THE NATION'S OLDEST CITY | St. Augustine, Florida
St. Augustine (in Spanish: San Agustín) is a city in Northeast Florida and the oldest continuously occupied European-established settlement and port in the continental United States. The county seat of St. John's County it is part of Florida's First Coast region and the Jacksonville metropolitan area. According to the 2010 census, the city population was 12,975.
San Agustín was founded in September 1565 by Spanish admiral Pedro Menendez de Aviles, and subsequently served as the capital of Spanish Florida for two hundred years. It remained the capital of East Florida as the territory changed hands between the Spanish and British, and remained the capital of the Florida Territory until it was moved to Tallahassee in 1824. Since the late 19th century, its historical character has made the city a major tourist attraction. It is the headquarters for the Florida National Guard.
FLAGLER ERA | Expansion and Growth
Henry Flagler, a partner with John D. Rockefeller in Standard Oil, arrived in St. Augustine in the 1880s. He was the driving force behind turning the city into a winter resort for the wealthy northern elite. Flagler bought a number of local railroads which were incorporated into the Florida East Coast Railway; it built its headquarters in St. Augustine.
Flagler commissioned the New York architectural firm of Carrere and Hastings to design a number of extravagant buildings in St. Augustine, among them the Ponce de Leon Hotel and the Alcazar Hotel. The latter was built partly on land purchased from Flaglers' friend and associate Andrew Anderson and partly on the bed of Maria Sanchez Creek, which Flagler had filled with the archaeological remains of the original Fort Mose. Flagler built or contributed to several churches, including Grace Methodist, Ancient City Baptist, and, most ornate, the Venetian-style Memorial Presbyterian Church.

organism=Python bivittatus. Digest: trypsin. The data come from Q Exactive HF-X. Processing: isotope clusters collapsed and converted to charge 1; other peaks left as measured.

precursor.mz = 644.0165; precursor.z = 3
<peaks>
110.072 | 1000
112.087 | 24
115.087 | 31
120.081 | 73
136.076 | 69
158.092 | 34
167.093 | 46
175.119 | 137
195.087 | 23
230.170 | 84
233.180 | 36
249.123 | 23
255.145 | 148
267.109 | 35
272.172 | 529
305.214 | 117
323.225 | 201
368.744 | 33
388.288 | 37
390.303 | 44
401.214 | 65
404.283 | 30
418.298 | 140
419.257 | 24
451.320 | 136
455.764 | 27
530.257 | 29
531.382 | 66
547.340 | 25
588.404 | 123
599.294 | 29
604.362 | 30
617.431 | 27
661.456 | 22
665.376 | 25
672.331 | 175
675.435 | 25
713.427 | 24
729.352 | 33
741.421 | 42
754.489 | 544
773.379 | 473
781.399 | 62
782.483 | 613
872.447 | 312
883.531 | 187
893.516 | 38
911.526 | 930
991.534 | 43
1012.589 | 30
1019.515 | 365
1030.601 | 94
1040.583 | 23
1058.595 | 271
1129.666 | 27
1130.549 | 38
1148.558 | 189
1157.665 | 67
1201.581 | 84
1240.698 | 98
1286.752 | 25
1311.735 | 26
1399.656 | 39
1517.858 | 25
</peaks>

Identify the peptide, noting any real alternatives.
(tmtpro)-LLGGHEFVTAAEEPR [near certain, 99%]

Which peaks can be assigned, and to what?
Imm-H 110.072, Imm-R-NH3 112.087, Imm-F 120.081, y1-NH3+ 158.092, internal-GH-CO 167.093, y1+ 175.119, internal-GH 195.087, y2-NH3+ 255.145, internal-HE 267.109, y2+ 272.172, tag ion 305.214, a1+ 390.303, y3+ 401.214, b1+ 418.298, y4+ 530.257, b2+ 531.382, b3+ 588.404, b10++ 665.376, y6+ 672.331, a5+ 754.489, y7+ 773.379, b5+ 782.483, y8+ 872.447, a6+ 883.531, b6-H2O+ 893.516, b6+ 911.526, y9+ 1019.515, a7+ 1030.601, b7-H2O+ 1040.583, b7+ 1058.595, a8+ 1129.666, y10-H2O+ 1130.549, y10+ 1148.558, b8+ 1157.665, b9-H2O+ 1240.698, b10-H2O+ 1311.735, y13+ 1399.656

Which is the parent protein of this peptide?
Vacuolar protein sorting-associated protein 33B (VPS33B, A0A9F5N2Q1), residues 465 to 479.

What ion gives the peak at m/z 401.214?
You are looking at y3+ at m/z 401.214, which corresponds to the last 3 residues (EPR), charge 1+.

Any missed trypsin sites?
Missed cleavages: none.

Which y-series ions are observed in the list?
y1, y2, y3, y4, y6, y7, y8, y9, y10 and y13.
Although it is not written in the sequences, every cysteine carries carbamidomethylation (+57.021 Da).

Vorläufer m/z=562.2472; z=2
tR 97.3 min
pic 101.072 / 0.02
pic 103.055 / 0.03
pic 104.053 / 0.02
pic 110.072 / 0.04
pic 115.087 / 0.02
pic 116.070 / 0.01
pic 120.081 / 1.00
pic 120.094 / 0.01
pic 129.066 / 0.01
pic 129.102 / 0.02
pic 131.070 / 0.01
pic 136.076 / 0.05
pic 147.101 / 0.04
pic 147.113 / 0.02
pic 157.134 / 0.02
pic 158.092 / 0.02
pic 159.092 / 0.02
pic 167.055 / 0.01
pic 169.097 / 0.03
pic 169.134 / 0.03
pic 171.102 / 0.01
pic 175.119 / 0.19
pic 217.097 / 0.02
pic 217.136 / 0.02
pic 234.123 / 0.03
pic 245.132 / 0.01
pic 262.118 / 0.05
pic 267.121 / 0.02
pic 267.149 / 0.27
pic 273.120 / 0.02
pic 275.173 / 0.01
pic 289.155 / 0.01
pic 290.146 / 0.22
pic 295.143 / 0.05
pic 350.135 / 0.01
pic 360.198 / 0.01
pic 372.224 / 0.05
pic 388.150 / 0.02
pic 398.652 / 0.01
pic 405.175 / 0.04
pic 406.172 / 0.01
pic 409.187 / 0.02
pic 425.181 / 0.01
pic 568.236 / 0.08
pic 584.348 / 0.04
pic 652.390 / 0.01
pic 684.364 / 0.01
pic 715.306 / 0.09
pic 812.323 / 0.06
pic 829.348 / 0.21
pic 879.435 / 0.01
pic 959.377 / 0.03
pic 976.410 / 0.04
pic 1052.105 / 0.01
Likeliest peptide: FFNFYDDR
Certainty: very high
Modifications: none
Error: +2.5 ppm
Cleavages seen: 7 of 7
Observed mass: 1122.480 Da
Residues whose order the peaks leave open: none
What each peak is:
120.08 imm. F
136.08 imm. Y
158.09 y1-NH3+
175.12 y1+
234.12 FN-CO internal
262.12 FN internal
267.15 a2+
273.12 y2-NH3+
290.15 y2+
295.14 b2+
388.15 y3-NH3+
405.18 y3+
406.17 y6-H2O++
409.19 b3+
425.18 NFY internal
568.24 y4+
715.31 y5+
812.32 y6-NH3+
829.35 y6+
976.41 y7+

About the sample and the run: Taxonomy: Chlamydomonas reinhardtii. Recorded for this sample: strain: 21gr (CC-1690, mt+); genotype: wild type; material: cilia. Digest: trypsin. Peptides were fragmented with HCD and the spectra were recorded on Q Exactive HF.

Flagler had Albert Spalding design a baseball park in St. Augustine. The waiters at his hotels, under the leadership of Frank P. Thompson, formed one of America's pioneer professional black baseball teams, the Ponce de Leon Giants. It later became the Cuban Giants. One of the team members, Frank Grant, has been inducted into the Baseball Hall of Fame.
In the 1880s, there was no public hospital between Daytona Beach and Jacksonville. On May 22, 1888, Flagler invited St. Augustine's most influential women to his Ponce de León Hotel and offered them a hospital if the community would commit to operate and maintain the facility. The Alicia Hospital opened March 1, 1890, as a not-for-profit institution, and was renamed Flagler Hospital in 1905.
The extravagant Florida Land Boom of the 1920s left its mark on St. Augustine with the residential development (though not completion) of Davis Shores, a landfill project on the marshy north end of Anastasia Island. It was promoted as "America's Foremost Watering Place". It was reached from downtown St. Augustine by the Bridge of Lions, billed as "The Most Beautiful Bridge in Dixie".
THE CIVIL RIGHTS MOVEMENT | Pivotal Grounds
St. Augustine was among the pivotal sites of the Civil Rights Movement in 1963–1964. Efforts by African Americans to integrate the public schools and public accommodations, such as lunch counters, were met with arrests and Ku Klux Klan violence. The police arrested non-violent protesters for participating in peaceful picket lines, sit-ins, and marches. Homes of blacks were firebombed, black leaders were assaulted and threatened with death, and others were fired from their jobs.
In the spring of 1964, St. Augustine civil rights leader Robert Hayling asked the Southern Christian Leadership Conference (SCLC) and its leader Martin Luther King, Jr. for assistance. From May until July 1964, they carried out marches, sit-ins, and other forms of peaceful protest in St. Augustine. Hundreds of black and white civil rights supporters were arrested, and the jails were filled to overflowing. At the request of Hayling and King, white civil rights supporters from the north, including students, clergy, and well-known public figures, came to St. Augustine and were arrested together with southern activists.
The KKK responded with violent attacks that were widely reported in national and international media. Popular revulsion against the Klan violence generated national sympathy for the black protesters and became a key factor in Congressional passage of the Civil Rights Act of 1964 and the Voting Rights Act of 1965.
In 2010, former United Nations Ambassador and civil rights activist Andrew Young premiered his movie, Crossing in St. Augustine, about the 1964 struggles against Jim Crow segregation in the city. Young is working to establish a National Civil Rights Museum in St. Augustine. It could be part of a St. Augustine National Historical Park and Seashore.
IF WE LIVE GOOD LIVES, THE TIMES ARE ALSO GOOD.